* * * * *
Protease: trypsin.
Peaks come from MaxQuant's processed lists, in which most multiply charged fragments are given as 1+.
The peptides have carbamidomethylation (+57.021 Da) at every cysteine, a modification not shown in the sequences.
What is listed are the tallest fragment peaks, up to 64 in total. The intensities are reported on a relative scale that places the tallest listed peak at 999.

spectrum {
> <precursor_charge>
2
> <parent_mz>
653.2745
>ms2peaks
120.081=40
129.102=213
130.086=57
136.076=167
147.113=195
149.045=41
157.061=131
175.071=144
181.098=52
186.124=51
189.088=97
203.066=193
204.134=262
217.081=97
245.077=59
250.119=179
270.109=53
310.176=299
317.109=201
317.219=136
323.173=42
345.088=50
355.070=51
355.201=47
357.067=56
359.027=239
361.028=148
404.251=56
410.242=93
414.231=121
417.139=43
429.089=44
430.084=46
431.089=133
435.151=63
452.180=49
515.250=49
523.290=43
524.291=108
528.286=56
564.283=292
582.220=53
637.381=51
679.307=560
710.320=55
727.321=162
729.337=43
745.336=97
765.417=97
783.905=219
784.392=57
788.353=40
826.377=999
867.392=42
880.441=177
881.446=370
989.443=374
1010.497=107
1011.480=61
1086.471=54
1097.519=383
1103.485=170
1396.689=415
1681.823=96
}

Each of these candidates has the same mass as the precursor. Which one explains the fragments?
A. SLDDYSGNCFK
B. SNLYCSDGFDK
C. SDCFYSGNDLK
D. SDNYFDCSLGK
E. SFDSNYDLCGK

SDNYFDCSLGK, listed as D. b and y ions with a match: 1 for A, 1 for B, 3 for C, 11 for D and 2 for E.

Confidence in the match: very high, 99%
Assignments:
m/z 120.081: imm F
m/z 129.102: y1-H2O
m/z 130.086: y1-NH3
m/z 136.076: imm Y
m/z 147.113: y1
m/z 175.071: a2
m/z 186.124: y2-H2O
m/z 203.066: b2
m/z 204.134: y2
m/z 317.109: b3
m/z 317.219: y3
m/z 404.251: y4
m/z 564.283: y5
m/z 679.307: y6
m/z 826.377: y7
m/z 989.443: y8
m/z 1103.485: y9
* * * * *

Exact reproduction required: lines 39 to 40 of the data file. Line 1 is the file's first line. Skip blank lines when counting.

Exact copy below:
410.242=93
414.231=121